Following the kidnap and murder of Canadian mining geologist Kirk Woodman, British Columbian Premier John Horgan has pledged to refocus the state’s mining industry on its safety performance, through increased funds for mine inspections.

British Columbia (BC) has boasted an impressive domestic safety record in recent years, with no fatalities recorded in 2016, and the average injury rate falling from 1.6 claims per 100 person-years of employment in 2007 to less than one claim in 2016. However, the murder of Woodman has prompted calls for a refocus on safety in Canada.

The geologist, who lived in Halifax but was working in Burkina Faso with Vancouver-based Progress Minerals, was abducted from a site belonging to the company in Tiabongou on 15 January. The site is in the north of the country, which has recently seen armed conflict between security forces and what Channel News Asia is calling “jihadist groups”, which are spilling into Burkina Faso from neighbouring Mali and Chad.

The conflict led to the deaths of four Burkina Faso soldiers this week, with a further five injured, and prompted Horgan to emphasise the importance of ensuring operational safety where possible.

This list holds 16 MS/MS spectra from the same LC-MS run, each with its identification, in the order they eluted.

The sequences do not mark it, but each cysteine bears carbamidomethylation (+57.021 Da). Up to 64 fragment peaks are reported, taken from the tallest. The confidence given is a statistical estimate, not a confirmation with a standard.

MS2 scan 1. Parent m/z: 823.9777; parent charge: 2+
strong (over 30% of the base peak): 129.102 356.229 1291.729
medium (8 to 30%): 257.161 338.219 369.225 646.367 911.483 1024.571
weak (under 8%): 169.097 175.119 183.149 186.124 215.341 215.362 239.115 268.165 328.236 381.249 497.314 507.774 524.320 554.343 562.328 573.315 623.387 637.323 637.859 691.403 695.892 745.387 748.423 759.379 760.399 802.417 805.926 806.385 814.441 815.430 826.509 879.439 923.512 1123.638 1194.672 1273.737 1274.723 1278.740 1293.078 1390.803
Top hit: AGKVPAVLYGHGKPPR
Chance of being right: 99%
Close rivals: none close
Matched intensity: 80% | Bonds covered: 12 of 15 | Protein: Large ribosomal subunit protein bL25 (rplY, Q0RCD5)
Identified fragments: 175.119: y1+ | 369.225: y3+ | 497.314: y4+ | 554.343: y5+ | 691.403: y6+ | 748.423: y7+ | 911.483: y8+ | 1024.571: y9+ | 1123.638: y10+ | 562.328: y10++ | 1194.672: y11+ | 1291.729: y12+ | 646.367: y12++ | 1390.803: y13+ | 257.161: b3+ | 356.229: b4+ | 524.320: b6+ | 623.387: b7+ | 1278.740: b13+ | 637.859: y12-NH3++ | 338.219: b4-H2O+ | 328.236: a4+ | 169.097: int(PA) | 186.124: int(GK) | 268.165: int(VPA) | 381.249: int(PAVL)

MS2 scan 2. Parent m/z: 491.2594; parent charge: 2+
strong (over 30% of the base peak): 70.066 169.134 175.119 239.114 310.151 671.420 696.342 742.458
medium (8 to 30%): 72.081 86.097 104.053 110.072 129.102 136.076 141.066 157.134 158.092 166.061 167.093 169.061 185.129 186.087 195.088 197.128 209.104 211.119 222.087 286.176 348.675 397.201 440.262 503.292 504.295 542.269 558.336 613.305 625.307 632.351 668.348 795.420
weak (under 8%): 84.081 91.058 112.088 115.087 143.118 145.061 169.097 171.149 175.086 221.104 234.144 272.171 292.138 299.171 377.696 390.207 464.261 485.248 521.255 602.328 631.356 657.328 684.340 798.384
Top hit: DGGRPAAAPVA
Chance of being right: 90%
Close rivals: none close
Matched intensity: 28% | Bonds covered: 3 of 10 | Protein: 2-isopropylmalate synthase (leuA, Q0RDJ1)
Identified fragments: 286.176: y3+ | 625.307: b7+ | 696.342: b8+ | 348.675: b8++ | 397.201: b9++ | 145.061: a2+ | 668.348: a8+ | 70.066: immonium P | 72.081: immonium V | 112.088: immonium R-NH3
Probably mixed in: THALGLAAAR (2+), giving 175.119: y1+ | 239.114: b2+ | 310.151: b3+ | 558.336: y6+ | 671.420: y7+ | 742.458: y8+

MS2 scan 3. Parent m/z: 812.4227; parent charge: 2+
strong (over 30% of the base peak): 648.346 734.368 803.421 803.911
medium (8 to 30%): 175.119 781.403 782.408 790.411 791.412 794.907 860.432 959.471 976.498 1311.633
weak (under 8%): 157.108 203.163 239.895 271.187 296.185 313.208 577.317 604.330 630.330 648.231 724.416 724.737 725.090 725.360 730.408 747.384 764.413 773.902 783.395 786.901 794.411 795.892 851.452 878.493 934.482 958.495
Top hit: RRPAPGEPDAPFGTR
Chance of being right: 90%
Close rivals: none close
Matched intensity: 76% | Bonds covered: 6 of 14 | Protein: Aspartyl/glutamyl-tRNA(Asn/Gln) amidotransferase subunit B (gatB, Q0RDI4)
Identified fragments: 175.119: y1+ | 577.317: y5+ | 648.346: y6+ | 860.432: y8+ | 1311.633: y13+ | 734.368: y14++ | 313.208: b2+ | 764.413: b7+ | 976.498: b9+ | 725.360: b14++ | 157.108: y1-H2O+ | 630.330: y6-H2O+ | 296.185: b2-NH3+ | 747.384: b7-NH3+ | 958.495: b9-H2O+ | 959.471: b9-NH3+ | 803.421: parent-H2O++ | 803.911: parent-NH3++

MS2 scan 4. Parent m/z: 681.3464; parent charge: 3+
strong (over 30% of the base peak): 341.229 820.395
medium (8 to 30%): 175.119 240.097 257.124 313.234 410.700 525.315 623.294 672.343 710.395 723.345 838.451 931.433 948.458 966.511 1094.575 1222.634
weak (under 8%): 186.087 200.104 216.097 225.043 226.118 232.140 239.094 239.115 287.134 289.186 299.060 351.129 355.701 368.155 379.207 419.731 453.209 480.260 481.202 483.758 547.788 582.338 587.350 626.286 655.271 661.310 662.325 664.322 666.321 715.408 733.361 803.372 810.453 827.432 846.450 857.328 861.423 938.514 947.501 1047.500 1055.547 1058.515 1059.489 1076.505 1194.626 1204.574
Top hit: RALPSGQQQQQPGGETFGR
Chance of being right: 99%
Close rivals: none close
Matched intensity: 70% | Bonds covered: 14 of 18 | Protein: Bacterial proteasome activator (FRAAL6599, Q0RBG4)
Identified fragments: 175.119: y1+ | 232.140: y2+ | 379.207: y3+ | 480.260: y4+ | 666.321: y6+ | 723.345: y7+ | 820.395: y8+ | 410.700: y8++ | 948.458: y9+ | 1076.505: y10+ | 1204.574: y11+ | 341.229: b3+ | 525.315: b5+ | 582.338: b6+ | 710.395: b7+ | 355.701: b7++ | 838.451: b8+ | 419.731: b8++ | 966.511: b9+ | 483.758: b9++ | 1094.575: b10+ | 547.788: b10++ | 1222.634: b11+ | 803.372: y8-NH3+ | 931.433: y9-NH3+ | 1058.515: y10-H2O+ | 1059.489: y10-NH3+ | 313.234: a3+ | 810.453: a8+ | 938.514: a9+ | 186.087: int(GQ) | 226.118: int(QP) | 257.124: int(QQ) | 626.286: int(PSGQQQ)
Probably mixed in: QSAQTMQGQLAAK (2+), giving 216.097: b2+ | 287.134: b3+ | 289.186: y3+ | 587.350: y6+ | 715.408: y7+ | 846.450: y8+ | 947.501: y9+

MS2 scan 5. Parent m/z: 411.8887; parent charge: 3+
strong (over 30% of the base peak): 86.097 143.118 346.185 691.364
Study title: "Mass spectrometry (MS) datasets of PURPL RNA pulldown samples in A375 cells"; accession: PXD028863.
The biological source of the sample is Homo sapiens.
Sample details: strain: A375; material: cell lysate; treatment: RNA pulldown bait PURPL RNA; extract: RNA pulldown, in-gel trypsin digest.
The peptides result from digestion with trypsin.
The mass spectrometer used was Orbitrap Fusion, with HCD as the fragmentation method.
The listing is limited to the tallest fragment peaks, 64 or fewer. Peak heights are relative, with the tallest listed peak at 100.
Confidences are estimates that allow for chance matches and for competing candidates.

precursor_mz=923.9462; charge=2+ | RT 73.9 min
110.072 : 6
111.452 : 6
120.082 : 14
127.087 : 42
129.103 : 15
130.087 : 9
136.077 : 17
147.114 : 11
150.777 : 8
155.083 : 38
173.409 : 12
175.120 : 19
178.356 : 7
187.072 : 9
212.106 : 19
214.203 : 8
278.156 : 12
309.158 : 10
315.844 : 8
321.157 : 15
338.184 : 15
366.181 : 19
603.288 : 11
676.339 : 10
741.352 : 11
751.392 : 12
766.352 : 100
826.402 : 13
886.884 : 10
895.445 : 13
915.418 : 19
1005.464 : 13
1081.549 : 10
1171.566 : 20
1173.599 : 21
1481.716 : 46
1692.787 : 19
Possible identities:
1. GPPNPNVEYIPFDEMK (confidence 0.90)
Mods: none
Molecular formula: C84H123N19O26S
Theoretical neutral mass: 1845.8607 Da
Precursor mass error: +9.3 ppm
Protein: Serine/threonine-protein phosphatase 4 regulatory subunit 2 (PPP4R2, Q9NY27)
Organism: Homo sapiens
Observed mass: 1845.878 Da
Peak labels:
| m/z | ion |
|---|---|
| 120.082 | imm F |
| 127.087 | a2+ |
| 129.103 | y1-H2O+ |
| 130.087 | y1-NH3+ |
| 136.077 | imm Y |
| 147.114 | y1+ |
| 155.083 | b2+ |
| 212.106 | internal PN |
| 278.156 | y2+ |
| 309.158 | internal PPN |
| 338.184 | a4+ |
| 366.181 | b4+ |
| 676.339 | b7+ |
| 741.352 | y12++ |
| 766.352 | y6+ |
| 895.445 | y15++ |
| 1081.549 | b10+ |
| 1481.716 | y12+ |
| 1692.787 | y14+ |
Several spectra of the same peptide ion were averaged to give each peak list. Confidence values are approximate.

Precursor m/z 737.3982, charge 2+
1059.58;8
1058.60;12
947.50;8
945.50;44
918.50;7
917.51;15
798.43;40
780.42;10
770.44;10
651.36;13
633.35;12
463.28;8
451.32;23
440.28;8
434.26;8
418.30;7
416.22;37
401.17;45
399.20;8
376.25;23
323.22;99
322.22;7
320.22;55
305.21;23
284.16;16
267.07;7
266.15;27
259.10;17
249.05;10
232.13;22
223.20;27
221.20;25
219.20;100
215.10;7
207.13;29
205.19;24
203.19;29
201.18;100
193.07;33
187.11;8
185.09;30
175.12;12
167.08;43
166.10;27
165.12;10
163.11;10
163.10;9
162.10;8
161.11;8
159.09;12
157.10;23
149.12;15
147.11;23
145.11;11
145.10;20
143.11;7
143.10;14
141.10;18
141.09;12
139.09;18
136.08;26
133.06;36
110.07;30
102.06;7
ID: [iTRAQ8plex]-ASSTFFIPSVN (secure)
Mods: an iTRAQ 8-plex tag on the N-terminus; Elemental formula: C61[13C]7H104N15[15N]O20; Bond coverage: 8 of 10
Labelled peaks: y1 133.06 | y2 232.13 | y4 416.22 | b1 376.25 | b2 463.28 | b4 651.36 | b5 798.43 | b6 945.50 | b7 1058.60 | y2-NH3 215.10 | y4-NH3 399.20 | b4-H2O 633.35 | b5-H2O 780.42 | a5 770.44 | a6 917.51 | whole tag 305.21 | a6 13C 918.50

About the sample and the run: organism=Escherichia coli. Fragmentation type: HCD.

“We have no responsibility for what happens globally, that’s the purview of the federal government,” said Horgan. “What we can do in BC is put in place a framework where we have best practices when it comes to safety.”

The Premier promised to increase the budget available to the state’s ministry of energy, mines and petroleum resources for hiring staff, and to increase the number of safety inspections and environmental checks at mine sites.

He also made permanent two tax credits – the mining flow-through share tax credit and the BC mining exploration tax credit – which had previously been renewed annually, and which could make significant contributions to the province’s mining industry.

The credits are valued at 20% and between 20% and 30% of mining expenses respectively. Horgan hopes the breaks will encourage further investment in a sector that remains strong in British Columbia. Mining accounted for 3.8% of the province’s GDP in 2017, alongside quarrying and oil and gas extraction, and employed around 7,500 workers as recently as 2016.